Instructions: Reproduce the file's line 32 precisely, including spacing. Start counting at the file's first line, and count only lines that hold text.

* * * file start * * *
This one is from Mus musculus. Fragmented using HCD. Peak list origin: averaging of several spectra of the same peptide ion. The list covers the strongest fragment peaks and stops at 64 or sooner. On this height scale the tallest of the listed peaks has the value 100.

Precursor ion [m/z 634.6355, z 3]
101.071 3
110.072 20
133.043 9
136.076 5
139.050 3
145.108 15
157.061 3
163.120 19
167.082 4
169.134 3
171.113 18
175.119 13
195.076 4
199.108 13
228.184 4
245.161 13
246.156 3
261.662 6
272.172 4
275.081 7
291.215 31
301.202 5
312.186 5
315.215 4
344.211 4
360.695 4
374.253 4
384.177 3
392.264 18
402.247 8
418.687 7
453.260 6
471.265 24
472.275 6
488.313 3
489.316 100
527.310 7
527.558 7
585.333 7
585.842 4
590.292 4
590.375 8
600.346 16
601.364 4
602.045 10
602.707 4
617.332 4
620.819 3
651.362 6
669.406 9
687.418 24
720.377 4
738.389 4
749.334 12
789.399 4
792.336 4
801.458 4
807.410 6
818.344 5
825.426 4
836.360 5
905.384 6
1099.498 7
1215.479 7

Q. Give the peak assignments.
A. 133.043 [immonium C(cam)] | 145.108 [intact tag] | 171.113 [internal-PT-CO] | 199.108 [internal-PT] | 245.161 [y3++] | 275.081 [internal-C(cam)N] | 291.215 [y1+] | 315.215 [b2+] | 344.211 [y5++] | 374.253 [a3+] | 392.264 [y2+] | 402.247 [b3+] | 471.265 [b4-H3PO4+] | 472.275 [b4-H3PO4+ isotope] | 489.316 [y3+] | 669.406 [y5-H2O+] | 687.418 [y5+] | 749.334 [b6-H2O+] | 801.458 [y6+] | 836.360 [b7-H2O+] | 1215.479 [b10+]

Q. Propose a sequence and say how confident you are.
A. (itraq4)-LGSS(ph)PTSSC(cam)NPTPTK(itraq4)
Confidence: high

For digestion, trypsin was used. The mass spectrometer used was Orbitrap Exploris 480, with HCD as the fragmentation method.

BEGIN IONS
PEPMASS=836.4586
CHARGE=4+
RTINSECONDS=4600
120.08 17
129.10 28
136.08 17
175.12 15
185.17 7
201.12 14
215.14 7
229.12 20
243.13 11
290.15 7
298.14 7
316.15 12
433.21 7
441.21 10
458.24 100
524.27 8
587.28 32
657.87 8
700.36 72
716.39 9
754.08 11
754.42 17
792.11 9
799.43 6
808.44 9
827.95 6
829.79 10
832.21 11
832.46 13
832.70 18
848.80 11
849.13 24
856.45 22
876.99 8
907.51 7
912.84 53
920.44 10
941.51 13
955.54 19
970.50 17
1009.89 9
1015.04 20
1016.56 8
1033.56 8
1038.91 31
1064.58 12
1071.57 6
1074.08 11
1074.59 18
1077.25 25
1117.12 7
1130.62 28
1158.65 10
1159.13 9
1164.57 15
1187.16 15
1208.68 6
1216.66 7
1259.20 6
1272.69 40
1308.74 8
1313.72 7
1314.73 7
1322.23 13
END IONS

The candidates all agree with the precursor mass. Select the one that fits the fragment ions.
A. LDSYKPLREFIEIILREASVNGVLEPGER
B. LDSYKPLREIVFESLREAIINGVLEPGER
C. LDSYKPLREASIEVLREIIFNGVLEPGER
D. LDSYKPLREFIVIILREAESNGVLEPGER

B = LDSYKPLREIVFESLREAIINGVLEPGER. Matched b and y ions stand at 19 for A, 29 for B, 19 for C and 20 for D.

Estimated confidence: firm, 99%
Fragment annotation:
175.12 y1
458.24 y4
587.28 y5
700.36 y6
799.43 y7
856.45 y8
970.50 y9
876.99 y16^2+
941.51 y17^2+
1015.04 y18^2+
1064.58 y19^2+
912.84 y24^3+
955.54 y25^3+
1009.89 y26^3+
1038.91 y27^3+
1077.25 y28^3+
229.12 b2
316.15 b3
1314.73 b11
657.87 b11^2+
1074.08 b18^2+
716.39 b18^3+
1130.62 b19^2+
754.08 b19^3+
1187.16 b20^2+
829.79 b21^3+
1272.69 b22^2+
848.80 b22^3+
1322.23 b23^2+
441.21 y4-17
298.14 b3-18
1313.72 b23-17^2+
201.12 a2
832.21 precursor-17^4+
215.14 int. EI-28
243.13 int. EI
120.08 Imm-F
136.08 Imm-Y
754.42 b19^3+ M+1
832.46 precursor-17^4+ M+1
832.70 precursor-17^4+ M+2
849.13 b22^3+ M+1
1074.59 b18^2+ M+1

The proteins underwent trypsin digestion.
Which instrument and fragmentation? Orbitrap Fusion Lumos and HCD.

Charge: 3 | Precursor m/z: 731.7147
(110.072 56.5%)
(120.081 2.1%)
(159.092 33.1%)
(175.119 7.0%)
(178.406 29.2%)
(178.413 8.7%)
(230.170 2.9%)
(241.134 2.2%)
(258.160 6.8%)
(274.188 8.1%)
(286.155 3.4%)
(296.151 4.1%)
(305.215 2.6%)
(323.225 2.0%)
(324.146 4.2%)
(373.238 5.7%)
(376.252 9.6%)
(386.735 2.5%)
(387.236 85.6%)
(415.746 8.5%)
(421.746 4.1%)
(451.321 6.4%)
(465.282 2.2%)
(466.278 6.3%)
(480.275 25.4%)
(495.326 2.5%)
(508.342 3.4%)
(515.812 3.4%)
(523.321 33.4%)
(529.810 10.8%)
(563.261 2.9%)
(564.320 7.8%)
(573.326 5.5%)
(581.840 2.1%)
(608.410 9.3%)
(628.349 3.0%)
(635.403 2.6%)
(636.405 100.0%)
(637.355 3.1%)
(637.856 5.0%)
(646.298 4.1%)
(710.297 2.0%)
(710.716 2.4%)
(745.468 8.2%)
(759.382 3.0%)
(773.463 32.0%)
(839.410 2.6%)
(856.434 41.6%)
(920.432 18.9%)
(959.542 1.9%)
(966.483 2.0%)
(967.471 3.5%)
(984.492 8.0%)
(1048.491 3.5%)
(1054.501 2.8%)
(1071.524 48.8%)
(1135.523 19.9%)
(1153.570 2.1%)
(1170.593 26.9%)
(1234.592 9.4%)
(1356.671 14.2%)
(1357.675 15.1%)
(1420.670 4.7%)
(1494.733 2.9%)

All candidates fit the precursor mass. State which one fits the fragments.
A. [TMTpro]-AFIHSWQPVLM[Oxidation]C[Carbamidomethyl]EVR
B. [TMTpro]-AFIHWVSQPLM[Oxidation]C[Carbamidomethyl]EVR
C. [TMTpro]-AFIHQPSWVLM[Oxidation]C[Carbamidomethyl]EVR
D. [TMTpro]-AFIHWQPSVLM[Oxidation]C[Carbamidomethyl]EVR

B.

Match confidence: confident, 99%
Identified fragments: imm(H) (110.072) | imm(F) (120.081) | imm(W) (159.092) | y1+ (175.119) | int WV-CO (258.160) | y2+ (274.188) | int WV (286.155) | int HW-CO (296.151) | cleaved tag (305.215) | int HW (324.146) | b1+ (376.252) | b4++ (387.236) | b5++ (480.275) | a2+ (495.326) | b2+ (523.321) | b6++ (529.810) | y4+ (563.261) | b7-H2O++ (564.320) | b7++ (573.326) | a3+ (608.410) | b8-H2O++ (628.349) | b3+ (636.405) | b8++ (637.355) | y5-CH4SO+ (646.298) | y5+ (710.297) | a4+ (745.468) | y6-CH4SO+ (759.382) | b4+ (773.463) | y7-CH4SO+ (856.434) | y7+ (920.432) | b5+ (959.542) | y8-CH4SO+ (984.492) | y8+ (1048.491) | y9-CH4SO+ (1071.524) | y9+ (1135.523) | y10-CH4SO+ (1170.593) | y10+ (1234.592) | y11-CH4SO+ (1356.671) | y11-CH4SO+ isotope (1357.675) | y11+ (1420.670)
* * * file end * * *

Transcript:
402.247 8